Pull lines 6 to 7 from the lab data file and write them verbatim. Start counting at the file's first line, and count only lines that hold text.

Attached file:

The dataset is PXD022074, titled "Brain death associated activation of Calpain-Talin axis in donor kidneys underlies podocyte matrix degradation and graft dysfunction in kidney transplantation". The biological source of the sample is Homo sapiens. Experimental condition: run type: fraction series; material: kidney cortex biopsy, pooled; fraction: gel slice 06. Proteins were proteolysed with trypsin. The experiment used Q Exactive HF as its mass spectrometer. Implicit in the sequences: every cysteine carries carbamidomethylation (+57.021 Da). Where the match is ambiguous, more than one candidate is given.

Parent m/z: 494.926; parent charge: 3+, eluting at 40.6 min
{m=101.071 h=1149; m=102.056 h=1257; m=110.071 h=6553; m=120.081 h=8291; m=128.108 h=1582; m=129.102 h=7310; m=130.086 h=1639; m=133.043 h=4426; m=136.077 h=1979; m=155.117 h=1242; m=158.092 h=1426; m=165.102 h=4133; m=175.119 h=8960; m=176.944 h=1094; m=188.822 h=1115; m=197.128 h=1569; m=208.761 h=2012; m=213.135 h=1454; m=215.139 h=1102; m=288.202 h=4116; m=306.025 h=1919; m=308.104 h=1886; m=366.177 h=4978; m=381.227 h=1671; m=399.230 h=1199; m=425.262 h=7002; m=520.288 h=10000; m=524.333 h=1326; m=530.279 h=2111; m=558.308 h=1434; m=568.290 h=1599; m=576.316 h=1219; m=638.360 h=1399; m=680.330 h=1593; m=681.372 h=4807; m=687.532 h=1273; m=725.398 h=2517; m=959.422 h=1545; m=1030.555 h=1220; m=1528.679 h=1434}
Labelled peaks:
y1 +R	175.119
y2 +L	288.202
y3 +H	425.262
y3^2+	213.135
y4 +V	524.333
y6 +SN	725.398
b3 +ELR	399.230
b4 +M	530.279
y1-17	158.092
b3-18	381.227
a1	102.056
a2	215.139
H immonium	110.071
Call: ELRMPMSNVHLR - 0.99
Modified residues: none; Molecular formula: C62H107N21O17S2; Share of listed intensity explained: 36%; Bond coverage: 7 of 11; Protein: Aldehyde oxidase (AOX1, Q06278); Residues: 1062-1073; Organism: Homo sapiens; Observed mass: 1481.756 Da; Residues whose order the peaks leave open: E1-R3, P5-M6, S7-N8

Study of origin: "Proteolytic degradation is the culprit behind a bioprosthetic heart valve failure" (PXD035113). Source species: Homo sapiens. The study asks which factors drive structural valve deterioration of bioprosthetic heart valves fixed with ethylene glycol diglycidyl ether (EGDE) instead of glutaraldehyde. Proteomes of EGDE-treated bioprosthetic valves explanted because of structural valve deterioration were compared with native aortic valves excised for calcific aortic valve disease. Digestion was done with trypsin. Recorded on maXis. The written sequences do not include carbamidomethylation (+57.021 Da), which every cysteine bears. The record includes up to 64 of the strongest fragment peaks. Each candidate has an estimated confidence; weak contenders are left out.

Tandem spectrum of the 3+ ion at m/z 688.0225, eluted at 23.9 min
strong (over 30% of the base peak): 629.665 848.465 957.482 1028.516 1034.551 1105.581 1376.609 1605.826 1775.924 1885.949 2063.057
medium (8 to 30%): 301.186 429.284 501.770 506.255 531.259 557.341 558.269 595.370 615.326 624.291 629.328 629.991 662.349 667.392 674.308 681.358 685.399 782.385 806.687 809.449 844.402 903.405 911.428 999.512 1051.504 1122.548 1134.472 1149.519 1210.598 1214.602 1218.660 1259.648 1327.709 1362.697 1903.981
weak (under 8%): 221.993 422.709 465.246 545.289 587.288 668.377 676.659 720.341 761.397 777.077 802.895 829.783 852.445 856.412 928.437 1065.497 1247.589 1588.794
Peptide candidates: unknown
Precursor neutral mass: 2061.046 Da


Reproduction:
y2 +L	288.202
y3 +H	425.262